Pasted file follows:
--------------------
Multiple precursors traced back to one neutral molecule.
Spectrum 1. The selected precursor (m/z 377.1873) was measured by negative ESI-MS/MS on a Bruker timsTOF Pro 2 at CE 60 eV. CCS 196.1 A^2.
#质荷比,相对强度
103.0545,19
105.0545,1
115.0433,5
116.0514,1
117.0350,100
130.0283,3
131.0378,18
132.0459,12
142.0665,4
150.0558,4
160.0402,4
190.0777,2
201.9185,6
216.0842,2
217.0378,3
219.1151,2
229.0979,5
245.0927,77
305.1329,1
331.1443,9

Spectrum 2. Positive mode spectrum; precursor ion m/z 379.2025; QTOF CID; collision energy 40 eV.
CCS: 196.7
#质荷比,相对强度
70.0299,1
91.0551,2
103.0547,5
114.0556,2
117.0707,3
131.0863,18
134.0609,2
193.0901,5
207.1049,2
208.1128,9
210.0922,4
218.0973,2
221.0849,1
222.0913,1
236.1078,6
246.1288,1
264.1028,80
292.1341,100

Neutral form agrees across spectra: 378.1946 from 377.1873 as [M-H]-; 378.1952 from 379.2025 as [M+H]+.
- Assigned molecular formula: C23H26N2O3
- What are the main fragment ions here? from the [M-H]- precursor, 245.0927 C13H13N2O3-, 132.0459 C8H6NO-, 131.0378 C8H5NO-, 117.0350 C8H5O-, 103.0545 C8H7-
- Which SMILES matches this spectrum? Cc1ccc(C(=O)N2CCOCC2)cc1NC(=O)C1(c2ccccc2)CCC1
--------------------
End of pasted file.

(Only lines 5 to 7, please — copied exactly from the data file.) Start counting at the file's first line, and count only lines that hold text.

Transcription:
105.0545,1
115.0433,5
116.0514,1